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TNC and OSI Expand Coosawhatchie River Conservation Efforts

New acquisition creates a 12,000-acre stretch of protected land in coastal South Carolina.

Blue skies frame a large stand of tall pine trees surrounded by grasses.
Buckfield Property The Buckfield Property is located in a fast growing portion of coastal South Carolina. © Paul Nurnberg

The Nature Conservancy (TNC) and the Open Space Institute (OSI) announced a joint, two-phase effort to permanently protect more than 7,300 acres in Coastal South Carolina’s Hampton and Jasper counties. The protection of the property, known locally as “Buckfield,” will link ecologically significant landscapes, creating a 12,000-acre stretch of protected land in this fast-growing region, and make way for publicly accessible recreation land in the near future.

On June 30, TNC acquired 3,654 acres, marking a bold first step in the permanent protection of Buckfield.

“Buckfield’s enormous size, extensive river frontage and healthy longleaf pine forests have long made it a property of interest for conservation in county comprehensive plans and by the conservation community,” says Dale Threatt-Taylor, TNC's executive director in South Carolina. “We’re thrilled to be joining OSI in this significant conservation achievement and to be opening these lands to the people of South Carolina in the near future.”

A map highlights green areas where land has been protected.
Buckfield Property Map Green areas on the map depict where land has been protected in this rapidly growing portion of coastal South Carolina. © The Nature Conservancy

OSI intends to acquire the remaining 3,672 acres later this year. The entire Buckfield property (parts I and II), along with the adjacent 5,000-acre Slater property secured by OSI last year, is expected to be transferred to the South Carolina Department of Natural Resources (SCDNR) to become an approximately 12,000-acre WMA. The land will be open for public access.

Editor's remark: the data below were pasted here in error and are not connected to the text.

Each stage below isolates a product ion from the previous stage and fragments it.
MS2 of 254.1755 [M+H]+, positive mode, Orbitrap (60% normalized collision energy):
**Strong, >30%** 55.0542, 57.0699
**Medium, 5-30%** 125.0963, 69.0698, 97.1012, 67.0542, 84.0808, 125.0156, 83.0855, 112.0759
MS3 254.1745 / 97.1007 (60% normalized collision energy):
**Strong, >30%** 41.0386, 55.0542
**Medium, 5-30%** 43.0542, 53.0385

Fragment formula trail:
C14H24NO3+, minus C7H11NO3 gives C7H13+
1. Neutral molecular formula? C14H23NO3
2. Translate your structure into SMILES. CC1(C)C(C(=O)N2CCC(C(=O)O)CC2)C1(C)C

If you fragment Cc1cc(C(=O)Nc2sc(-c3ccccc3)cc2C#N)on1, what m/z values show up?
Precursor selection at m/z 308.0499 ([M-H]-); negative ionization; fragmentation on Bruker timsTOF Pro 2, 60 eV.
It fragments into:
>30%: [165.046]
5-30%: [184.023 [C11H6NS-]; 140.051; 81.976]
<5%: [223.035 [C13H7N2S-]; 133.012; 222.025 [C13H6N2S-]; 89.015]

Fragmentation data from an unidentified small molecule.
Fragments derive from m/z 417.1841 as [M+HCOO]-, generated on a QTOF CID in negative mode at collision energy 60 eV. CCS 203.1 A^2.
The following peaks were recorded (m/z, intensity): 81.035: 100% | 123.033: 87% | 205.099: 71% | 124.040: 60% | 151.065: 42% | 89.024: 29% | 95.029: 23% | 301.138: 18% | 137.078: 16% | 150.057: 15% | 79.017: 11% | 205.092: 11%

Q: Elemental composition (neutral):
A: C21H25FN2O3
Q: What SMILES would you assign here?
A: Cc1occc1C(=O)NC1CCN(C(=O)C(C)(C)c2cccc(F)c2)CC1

“The conservation of Buckfield in this vulnerable region is a momentous achievement on its own. When combined with Slater, these 12,000 acres offer largescale connectivity and limitless public recreation opportunities,” said Nate Berry, OSI’s senior vice president. “This is an unparalleled triumph for the people and wildlife of this region."

Buckfield is an ecological treasure with upland longleaf pine forests providing habitat for rare gopher tortoise populations, 36 miles of river frontage on the Coosawhatchie River and Tulifinny River, and many braided streams. This immense watershed drains into the Port Royal Sound, providing clean, abundant water for citizens downstream and replenishing the estuaries on which recreational and commercial fisheries depend. 

Additionally, the property, along with adjoining protected properties, creates a “nature bridge” of undeveloped land that spans from the 300,000-acre Ashepoo-Combahee-Edisto (ACE) Rivers Basin to the 450,000-acre South Lowcountry-Savannah River (SOLO).

Until recently, the area between the ACE Basin and the SOLO—where Beaufort, Hampton and Jasper counties intersect—had few protected properties and almost no publicly accessible land. It also faces development pressure from the rapidly growing communities of Beaufort, Bluffton and Hilton Head, located less than 20 miles away.

“Buckfield is a huge success and helps fulfill Jasper County’s community vision for the protection of land for public recreation, water quality and economic development," commented Andy Fulghum, Jasper County administrator. “We applaud TNC and OSI for partnering to get this deal done and look forward to working together on future conservation victories.”

In 2021, OSI purchased three properties, known as the Slater assemblage, totaling slightly more than 5,000 acres, in the heart of this unprotected region. The Slater project kickstarted the acquisition of adjacent Buckfield.

The Nature Conservancy is a global conservation organization dedicated to conserving the lands and waters on which all life depends. Guided by science, we create innovative, on-the-ground solutions to our world's toughest challenges so that nature and people can thrive together. We are tackling climate change, conserving lands, waters and oceans at an unprecedented scale, providing food and water sustainably and helping make cities more sustainable. Working in 76 countries and territories: 37 by direct conservation impact and 39 through partners, we use a collaborative approach that engages local communities, governments, the private sector, and other partners. To learn more, visit www.nature.org or follow @nature_press on Twitter.